Many Brits returning to work from the Christmas break might already be tempted to jack it all in and go freelance in an effort to improve their work-life balance and get away from the daily grind, but be warned: it is not all loafing around in your PJs and working when you feel like it.
With an estimated 5 million people (about 15% of the workforce) being self-employed, up from 3.3 million (12% of all workers) in 2001, the freelance market is booming, contributing £21bn to the nation’s GDP, according to Government figures.
Thousands of businesses in the marketing sector – including agencies, consultancies, data specialists and brands – employ freelancers across their operations, such as creatives, tech and data professionals. As well as providing greater flexibility, it also means businesses do not have to have these often highly experienced professionals on the payroll, who would otherwise cost a packet to hire.
But according to new research by office stationery giant Viking, over three-fifths (64%) of all freelancers feel lonely, while nearly as many (62%) are stressed, and over half (56%) suffer from depression.
The study, which quizzed 1,500 workers in the UK split equally between freelancers and office-based workers, also found that freelancers find it much harder to switch off. Nearly a third (30%) take their work laptop on holiday, and almost a half (48%) read and reply to work emails. In sharp contrast, only 13% of office-based workers take a laptop away with them.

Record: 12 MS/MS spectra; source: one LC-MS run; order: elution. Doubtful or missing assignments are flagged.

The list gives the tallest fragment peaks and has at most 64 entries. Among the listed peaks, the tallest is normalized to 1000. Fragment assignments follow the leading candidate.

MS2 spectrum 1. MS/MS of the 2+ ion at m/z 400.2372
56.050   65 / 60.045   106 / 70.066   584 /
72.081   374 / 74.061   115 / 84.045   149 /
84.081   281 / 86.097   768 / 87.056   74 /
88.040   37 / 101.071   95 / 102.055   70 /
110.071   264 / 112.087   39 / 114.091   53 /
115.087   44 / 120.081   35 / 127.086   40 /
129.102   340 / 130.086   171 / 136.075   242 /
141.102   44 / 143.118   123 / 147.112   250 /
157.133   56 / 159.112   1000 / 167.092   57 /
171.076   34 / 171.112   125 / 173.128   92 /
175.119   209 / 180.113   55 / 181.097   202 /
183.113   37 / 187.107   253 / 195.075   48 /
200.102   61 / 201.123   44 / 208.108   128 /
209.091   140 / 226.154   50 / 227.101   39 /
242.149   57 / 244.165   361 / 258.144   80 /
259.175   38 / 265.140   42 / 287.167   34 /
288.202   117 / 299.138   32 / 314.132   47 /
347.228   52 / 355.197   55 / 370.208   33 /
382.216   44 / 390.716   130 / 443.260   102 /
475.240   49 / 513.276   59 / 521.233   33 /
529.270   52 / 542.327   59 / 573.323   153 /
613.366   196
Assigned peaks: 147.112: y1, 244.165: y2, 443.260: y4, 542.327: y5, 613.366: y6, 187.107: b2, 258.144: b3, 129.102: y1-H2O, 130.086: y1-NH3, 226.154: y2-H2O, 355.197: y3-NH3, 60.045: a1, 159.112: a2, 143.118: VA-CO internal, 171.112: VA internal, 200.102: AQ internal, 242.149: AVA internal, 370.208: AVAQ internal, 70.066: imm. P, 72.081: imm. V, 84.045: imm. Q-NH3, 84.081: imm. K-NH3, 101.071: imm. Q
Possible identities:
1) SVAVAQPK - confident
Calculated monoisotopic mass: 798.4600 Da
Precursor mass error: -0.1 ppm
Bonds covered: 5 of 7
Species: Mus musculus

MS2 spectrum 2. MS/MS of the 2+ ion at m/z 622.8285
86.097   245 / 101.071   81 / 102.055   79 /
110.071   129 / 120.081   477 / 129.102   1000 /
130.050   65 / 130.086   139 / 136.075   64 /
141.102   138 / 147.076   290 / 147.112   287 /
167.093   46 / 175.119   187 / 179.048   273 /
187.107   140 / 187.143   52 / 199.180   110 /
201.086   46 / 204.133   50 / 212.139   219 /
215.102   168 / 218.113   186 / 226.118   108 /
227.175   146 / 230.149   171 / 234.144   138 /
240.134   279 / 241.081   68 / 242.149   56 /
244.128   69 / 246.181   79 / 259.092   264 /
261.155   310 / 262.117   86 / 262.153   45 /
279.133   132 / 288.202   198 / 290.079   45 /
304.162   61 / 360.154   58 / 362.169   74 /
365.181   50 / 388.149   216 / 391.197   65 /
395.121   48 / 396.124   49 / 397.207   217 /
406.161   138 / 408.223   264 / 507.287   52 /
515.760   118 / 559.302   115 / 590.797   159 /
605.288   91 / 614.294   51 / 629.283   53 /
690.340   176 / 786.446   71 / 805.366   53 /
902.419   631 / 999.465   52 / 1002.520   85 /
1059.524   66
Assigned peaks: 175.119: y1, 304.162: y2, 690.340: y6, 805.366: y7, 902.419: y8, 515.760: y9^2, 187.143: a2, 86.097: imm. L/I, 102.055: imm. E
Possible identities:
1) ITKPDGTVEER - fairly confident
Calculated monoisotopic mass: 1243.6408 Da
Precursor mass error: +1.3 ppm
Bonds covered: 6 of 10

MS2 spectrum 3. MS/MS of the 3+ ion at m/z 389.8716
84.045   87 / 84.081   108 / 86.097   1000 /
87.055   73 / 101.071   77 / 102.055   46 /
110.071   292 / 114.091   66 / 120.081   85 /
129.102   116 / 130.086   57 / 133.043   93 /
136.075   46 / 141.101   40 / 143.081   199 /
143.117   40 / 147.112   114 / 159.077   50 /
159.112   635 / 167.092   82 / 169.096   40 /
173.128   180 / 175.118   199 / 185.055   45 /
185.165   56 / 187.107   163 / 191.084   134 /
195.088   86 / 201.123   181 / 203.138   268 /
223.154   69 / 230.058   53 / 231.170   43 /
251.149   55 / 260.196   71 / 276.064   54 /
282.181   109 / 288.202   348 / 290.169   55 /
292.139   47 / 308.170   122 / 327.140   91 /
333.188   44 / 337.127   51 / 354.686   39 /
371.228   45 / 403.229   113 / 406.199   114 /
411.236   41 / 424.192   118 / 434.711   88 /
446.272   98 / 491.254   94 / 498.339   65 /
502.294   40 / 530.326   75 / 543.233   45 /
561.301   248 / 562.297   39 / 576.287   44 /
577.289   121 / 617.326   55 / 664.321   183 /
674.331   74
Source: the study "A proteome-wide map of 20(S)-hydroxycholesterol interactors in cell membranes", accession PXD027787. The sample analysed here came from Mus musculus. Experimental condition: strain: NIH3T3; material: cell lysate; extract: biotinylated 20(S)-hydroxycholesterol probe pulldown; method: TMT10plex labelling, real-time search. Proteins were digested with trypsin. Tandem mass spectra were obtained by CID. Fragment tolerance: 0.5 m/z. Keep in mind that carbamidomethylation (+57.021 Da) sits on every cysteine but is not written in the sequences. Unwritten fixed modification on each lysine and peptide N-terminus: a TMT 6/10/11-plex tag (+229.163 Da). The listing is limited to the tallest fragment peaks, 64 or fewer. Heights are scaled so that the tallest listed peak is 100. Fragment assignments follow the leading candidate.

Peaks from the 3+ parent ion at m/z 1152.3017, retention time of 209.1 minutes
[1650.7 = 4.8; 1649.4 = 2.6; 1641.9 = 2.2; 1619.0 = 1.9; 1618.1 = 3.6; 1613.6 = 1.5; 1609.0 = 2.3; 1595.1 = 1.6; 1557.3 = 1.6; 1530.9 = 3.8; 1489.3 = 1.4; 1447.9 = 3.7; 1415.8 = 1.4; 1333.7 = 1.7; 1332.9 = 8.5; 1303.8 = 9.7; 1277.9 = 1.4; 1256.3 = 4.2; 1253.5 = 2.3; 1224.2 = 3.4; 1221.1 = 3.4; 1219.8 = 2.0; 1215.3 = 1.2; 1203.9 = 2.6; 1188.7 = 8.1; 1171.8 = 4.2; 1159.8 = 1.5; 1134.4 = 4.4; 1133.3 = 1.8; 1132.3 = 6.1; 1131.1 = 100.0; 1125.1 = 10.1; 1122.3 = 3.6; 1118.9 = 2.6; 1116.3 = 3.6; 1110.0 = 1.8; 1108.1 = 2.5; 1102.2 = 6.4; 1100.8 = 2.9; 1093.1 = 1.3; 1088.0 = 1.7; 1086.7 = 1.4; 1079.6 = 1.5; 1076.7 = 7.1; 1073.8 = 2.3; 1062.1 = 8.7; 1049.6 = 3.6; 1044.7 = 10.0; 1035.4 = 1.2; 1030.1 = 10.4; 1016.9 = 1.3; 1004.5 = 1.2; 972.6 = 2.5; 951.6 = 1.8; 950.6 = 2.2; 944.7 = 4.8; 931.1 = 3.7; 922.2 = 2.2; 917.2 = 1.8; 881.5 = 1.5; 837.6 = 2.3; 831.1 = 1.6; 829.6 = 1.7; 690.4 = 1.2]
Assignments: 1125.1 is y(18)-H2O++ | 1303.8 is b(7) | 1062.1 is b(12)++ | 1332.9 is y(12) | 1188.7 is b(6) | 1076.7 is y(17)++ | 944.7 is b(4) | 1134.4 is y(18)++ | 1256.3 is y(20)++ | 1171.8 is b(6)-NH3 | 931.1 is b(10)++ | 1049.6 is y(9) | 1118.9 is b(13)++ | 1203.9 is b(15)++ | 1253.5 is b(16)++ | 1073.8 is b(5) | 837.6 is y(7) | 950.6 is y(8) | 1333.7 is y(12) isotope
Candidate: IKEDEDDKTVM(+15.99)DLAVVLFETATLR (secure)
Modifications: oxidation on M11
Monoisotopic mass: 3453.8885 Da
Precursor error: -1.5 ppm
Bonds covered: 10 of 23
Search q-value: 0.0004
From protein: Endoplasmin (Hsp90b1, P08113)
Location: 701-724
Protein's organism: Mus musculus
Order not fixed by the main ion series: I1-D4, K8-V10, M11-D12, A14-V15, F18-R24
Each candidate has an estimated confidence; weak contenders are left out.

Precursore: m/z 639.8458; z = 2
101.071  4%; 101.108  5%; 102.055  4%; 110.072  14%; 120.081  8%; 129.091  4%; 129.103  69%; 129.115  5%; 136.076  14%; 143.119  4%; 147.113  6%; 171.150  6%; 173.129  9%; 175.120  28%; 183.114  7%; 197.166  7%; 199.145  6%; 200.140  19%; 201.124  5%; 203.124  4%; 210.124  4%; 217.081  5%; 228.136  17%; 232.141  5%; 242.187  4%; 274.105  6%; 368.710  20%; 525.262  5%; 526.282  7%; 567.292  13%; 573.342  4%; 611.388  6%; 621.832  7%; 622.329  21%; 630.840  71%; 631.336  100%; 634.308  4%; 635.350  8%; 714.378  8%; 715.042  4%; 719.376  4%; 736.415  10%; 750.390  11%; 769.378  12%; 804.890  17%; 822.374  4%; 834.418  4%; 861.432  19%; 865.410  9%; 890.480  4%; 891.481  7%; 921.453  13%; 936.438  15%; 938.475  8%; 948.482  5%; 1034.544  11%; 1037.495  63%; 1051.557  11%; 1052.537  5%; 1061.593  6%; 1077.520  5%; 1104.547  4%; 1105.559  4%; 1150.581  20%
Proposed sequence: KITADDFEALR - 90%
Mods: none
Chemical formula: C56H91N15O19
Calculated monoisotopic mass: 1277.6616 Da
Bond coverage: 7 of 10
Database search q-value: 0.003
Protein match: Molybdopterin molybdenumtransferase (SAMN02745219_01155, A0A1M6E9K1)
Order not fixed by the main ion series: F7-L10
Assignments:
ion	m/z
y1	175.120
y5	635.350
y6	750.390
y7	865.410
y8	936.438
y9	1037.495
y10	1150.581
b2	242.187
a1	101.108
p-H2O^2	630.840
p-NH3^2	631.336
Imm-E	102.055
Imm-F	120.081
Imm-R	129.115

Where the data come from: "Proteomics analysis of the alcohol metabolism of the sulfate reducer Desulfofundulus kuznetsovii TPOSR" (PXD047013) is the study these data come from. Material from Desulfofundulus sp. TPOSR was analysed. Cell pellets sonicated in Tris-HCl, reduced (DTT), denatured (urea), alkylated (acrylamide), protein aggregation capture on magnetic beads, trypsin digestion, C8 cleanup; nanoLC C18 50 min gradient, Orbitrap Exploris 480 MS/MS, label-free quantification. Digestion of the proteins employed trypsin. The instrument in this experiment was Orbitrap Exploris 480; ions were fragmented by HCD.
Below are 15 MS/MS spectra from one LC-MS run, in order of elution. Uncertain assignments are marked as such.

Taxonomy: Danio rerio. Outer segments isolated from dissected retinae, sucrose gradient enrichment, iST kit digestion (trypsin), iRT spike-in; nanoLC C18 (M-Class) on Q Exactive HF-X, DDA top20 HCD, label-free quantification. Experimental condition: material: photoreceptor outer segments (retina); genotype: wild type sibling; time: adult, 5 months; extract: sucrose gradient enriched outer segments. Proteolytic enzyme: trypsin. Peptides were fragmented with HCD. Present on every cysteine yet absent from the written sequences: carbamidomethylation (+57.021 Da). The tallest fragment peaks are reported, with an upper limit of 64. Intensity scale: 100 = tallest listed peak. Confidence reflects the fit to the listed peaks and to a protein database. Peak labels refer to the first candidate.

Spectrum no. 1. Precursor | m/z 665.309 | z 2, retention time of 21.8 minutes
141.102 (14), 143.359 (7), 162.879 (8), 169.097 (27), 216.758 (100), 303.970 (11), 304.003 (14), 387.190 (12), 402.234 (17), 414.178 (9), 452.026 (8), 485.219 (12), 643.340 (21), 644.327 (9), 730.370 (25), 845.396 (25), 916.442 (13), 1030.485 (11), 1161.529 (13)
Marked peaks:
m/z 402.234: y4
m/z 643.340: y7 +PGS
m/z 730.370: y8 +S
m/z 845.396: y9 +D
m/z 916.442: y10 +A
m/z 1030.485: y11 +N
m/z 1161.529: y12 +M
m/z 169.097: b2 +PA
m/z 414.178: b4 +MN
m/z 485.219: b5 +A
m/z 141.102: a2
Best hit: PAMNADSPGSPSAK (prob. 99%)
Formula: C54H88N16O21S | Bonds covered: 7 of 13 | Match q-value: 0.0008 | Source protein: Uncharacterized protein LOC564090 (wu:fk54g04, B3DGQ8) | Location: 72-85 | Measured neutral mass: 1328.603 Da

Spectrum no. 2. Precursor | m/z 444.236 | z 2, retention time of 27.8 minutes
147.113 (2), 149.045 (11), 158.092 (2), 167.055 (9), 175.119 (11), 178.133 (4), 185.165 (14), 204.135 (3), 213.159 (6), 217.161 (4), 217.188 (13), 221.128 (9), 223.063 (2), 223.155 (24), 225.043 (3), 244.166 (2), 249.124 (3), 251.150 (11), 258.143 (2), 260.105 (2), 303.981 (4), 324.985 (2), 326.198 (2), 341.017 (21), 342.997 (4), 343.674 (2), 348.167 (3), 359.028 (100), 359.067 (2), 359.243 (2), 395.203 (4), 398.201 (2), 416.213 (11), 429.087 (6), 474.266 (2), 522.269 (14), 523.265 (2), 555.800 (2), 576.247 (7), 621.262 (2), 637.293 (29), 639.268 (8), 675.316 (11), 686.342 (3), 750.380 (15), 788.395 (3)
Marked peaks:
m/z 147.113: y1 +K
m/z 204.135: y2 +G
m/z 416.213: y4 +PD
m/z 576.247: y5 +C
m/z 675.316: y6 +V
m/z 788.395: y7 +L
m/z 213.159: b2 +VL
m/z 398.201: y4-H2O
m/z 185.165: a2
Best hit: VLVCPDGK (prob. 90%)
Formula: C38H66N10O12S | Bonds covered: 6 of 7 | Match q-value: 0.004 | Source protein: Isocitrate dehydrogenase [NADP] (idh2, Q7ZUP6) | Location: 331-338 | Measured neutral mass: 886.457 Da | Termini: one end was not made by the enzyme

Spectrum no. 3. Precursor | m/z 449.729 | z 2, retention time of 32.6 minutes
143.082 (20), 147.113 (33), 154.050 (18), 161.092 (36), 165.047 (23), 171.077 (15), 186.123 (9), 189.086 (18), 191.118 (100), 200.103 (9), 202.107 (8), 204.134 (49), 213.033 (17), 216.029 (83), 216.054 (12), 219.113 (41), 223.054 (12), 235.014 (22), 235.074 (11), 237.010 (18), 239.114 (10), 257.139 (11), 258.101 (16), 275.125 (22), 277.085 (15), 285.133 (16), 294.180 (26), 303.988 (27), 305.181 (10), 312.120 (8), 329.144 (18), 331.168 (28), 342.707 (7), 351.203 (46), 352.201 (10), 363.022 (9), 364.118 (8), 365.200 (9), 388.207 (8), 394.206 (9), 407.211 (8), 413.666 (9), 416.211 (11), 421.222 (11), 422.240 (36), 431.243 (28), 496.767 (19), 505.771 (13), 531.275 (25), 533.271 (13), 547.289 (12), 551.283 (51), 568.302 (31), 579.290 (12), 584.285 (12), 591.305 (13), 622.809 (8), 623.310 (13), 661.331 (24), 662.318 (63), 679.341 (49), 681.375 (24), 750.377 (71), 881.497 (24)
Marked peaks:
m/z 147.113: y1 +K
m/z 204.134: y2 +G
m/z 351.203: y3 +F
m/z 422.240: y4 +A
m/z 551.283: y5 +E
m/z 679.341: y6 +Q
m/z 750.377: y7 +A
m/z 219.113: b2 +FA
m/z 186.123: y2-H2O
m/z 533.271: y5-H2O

Meanwhile, just one in seven (15%) freelancers said they avoid work altogether when on holiday, meaning that 85% never have a complete escape from their day-to-day routine. When it comes to office workers, 42% said they avoid work altogether. Despite this figure being lower, it still shows that 58% of the population are not taking a much-needed break to recharge their batteries.
Perhaps unsurprisingly, while freelancers agonised, office workers fared better on mental health, too; fewer than a third (30%) suffer from depression and just over half (55%) feel stressed.
Viking marketing chief Bob Huibers said: “Freelance working is often seen as the dream scenario, where you can set your own hours, choose your own clients and avoid that dreaded daily commute.
“[But] we were shocked to see that so many freelancers suffer from mental health problems linked to their work, the solitary nature of being a freelancer and feeling unable to switch off on holiday. This research shows how it’s vitally important to get the right work-life balance and look after your mental health, no matter what industry you work in.”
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